There seems little chance that the new Bayreuth production—or anything similarly audacious—will be seen in New York in the near future. Indeed, no plans have so far been announced for doing the Ring again in New York at all; it is significant that the 1975 Metropolitan production was the first at that opera house since the 1961 season. The San Francisco Opera does do individual operas from the cycle with fair frequency, and Seattle has been presenting a full Ring in both German and English. But the Seattle production, to judge from the critical response, has not been of international quality, and in any case the Metropolitan remains, for better or worse, in artistic and financial resources the premier opera company in the United States.
Exactly how much the Ring must be seen to be experienced is a difficult question to answer. Richard Wagner was himself disillusioned with the staging—nominally under his control—of the first Bayreuth production. He is often quoted to this effect:
How I abhor the atmosphere of grease paint and mummery! When I think that a character like Kundry will henceforth be mimed, I am at once reminded of those disgusting masquerades, and now that I have created the invisible orchestra [a reference to the hidden, recessed orchestra pit at Bayreuth], I would like to invent the invisible stage.
These words were cited by Wieland Wagner to head an important 1951 article entitled “Tradition and Innovation,” in which he not only defended new approaches to staging but also admitted that Wagner’s is a music
which transmits [the composer's] visions in so expressive a language that it is well-nigh impossible to duplicate the vision for the eye. The onlooker will inevitably fall behind the listener, even though the scenic problems may happily have been solved . . . we must still admit that the stage can, at its best, provide only a sparse reflection of that which is triumphantly conveyed from the orchestra pit.
In any case, while one need hardly deny the added dimension which is provided by visual means, today’s recorded versions of the Ring provide, in the absence of staged performances, a magnificent opportunity to experience the music.
Until recently, the phonograph literature of this music was anything but plentiful, although excerpts have long been available, including performances by some of the greatest voices ever to sing Wagner. Available today on LP transfers, the work of Frieda Leider,9 Lauritz Melchior,10 and Friedrich Schorr11 shaped the standards by which their successors have been judged. The sound of these records, advanced for their day, remains acceptable, if of limited brilliance and depth.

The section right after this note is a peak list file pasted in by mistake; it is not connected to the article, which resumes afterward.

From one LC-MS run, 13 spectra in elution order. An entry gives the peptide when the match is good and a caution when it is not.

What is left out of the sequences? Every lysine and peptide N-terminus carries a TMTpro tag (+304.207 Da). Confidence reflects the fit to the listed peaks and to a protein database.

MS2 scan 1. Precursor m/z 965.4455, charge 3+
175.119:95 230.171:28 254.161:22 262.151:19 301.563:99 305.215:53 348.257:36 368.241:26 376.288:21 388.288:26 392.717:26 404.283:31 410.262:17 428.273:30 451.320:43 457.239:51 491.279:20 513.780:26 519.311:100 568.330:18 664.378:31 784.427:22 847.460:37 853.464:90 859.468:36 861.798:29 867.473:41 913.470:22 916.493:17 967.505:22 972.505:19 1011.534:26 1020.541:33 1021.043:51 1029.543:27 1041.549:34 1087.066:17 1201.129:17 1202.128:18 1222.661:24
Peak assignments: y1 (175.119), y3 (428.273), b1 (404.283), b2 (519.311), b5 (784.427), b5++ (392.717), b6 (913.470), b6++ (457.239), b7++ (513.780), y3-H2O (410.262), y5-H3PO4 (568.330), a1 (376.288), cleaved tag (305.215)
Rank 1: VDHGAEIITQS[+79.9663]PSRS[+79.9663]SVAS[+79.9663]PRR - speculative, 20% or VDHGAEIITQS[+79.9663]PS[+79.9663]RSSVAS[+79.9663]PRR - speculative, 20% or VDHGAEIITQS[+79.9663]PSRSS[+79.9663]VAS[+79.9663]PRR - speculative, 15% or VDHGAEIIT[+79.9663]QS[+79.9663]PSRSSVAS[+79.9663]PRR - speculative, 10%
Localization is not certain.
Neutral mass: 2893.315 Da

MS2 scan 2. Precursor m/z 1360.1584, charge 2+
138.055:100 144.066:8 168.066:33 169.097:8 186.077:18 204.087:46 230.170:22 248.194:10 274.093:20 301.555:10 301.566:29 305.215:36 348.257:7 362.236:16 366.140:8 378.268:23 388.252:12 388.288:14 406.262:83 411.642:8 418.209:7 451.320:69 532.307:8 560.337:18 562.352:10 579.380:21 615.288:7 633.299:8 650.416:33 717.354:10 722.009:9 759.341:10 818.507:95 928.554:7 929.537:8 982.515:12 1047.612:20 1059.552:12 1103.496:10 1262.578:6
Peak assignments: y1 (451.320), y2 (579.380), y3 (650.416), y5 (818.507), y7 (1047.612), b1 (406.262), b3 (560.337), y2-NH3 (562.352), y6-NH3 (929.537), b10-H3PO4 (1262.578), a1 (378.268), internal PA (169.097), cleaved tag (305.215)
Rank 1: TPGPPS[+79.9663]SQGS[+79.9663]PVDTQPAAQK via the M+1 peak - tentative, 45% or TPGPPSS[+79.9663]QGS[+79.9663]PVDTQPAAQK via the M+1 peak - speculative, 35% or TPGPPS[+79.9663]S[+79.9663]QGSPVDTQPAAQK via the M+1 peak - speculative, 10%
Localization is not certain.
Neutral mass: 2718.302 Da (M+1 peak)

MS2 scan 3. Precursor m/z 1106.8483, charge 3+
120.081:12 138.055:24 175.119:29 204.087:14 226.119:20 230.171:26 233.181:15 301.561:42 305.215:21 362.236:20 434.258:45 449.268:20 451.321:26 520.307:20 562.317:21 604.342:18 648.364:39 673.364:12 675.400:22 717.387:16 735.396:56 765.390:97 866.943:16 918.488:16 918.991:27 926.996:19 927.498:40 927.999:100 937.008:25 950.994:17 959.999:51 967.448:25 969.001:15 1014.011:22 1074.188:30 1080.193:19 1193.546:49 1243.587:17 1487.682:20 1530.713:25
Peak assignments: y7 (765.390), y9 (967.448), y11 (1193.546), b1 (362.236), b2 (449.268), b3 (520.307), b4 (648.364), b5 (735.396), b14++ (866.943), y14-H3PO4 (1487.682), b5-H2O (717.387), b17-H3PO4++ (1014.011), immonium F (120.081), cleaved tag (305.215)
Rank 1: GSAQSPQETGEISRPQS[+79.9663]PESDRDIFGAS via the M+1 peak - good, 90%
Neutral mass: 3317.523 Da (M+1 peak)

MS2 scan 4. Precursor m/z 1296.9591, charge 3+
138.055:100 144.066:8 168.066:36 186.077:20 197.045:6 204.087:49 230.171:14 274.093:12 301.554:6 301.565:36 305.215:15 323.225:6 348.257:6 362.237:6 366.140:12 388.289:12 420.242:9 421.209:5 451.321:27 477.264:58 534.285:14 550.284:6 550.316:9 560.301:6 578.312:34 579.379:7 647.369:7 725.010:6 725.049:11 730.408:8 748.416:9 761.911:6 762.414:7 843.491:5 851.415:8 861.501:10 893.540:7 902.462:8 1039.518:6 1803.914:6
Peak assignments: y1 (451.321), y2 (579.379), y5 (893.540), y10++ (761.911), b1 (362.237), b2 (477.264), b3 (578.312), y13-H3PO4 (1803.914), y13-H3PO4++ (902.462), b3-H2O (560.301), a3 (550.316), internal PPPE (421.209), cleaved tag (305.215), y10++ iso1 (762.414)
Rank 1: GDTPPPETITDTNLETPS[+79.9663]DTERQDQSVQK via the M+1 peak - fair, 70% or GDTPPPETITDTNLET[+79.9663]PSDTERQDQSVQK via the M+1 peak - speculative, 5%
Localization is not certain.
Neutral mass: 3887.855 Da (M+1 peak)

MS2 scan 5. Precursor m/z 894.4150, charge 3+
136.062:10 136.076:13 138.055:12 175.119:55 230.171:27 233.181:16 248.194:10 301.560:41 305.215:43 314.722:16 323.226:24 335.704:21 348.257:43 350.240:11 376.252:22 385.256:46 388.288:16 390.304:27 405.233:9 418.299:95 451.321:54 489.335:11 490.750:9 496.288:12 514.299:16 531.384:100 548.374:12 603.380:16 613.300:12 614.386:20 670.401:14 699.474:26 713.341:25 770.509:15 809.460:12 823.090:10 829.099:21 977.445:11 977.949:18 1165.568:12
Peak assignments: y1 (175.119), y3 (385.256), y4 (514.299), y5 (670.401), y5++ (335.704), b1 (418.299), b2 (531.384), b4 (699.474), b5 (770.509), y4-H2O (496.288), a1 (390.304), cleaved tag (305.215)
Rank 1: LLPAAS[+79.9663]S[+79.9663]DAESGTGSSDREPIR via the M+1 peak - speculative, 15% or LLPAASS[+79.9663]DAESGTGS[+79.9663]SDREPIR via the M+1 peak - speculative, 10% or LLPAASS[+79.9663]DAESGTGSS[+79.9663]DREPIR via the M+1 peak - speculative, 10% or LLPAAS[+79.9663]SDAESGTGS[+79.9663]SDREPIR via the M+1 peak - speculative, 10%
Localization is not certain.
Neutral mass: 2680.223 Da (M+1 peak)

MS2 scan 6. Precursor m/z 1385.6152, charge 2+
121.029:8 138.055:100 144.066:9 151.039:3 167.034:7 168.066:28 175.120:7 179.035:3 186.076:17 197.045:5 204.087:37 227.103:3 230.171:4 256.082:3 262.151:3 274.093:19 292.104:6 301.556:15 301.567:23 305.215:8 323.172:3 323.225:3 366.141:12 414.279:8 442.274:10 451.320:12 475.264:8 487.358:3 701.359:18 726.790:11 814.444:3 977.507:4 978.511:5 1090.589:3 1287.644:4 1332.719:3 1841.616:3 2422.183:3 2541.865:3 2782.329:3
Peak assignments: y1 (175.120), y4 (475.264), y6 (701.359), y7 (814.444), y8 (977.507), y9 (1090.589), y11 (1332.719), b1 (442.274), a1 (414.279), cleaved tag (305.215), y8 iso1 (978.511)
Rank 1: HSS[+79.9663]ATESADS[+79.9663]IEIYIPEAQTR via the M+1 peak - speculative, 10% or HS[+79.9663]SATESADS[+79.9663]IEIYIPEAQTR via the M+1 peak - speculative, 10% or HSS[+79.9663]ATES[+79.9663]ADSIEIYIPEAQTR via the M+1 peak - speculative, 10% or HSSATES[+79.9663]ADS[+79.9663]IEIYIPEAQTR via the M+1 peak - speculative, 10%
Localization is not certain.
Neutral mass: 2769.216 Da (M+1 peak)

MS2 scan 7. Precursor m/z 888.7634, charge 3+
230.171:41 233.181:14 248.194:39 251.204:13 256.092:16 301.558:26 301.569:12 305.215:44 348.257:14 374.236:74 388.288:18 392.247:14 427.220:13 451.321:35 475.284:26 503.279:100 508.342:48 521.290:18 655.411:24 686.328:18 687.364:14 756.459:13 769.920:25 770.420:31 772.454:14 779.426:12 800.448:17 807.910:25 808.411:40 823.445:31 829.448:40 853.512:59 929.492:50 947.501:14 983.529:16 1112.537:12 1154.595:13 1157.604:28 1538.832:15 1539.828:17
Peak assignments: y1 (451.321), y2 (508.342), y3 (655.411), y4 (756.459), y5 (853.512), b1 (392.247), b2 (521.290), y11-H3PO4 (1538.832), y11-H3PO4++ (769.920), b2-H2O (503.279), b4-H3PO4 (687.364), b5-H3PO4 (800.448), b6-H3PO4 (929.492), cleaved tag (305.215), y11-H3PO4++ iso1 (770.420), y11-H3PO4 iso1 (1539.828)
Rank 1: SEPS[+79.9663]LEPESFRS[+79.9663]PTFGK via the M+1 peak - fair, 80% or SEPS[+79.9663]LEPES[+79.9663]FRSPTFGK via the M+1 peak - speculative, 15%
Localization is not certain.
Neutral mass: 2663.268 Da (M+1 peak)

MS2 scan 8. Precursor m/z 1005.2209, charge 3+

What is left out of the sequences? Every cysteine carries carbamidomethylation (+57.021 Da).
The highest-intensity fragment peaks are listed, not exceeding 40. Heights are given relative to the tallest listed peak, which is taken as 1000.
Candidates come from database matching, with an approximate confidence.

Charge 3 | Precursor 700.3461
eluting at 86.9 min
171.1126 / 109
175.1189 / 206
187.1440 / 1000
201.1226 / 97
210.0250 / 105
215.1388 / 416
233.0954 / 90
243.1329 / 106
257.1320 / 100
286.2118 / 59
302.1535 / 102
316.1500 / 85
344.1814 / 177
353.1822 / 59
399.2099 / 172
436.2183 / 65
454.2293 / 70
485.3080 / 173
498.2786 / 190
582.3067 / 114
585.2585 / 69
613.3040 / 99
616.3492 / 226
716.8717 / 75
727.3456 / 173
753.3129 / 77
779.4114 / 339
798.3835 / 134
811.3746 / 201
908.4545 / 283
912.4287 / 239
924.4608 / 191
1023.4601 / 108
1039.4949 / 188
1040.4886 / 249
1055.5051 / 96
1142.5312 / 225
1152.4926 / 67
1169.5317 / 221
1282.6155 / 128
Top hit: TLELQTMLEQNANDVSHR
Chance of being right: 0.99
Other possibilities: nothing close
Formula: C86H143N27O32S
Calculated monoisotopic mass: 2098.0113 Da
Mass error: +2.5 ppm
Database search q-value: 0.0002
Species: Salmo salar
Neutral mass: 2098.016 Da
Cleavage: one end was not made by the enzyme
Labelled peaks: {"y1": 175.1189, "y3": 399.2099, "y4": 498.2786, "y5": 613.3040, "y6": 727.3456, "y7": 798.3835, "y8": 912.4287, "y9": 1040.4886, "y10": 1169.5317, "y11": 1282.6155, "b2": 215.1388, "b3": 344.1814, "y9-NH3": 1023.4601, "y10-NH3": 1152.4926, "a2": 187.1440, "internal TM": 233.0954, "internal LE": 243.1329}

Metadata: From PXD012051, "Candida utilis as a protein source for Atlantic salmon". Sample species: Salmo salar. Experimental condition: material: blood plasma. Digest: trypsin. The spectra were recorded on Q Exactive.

Yet, of all opera, this music may be the least amenable to extraction of its highlights. Such skimming certainly does violence to Wagner’s basic goal, the replacement of the succession of set pieces formerly characteristic of opera—arias, ensembles, and interludes—by an integrated and continuous flow of dramatic plot and musical development. As a result of the music’s great length and the creative nature of the works themselves, adequate representation of the Ring on records awaited the arrival of the LP in 1948. But even then, coverage was slow in coming. Though LP transfers were made of the 1935 Bruno Walter-Lotte Lehmann-Melchoir Act I of Die Walküre12 and of the 1945 Walküre Act III13 with Artur Rodzinski, Helen Traubel, and Herbert Janssen, the longest new recording in the early years of the LP was another Walküre Act III,14 this time from Bayreuth with Herbert von Karajan, Astrid Varnay, and Sigurd Björling. From Rheingold there was as yet nothing, and from Siegfried and Götterdämmerung only the very end of each opera, passages which had been obtainable in several versions on 78′s.
In the early 50′s, however, a complete Ring was a gleam in the eye of John Culshaw, a young producer with English Decca. He had been involved in Decca’s abortive attempt to record the Ring in Bayreuth in 1951. Later, he had encouraged Decca to release what he felt to be an insufficient—but complete—Götterdämmerung from Oslo with Kirsten Flagstad as Brünnhilde.15 Finally, in 1958, he was able to go ahead with a recording of Rheingold—using Flagstad, at the end of her career, as Fricka—with Georg Solti and the Vienna Philharmonic.16 This recording, released to the widest critical enthusiasm and unexpectedly large commercial success, inaugurated the present era of the Ring on records. It was followed by Siegfried17 in 1962, Götterdämmerung18 in 1964, and finally, though out of order, Walküre19 in 1965. Not to be outdone, Deutsche Grammophon, between 1967 and 1970, recorded Karajan’s Salzburg production with the Berlin Philharmonic.20
These two complete sets are “studio” recordings (as is a third “budget” effort on Westminster with Hans Swarowsky conducting the Southwest German Philharmonic). Although made in a hall, they were done in sections, repeated as necessary, without the presence of an audience; not until later were the parts assembled into a complete performance. Such a procedure—though it runs the risk of losing both spontaneity and the sense of cohesion and integration which can only result from a performance done before people and progressing straight through from beginning to end—nonetheless provides the ultimate in control over recording characteristics and errors of notes and balances. As a result, these recordings must inevitably be considered the norm; “live” recordings, even though perhaps pieced together out of several performances, must always justify their technical shortcomings and (relatively) inferior recorded sound by their special feeling of life and drama.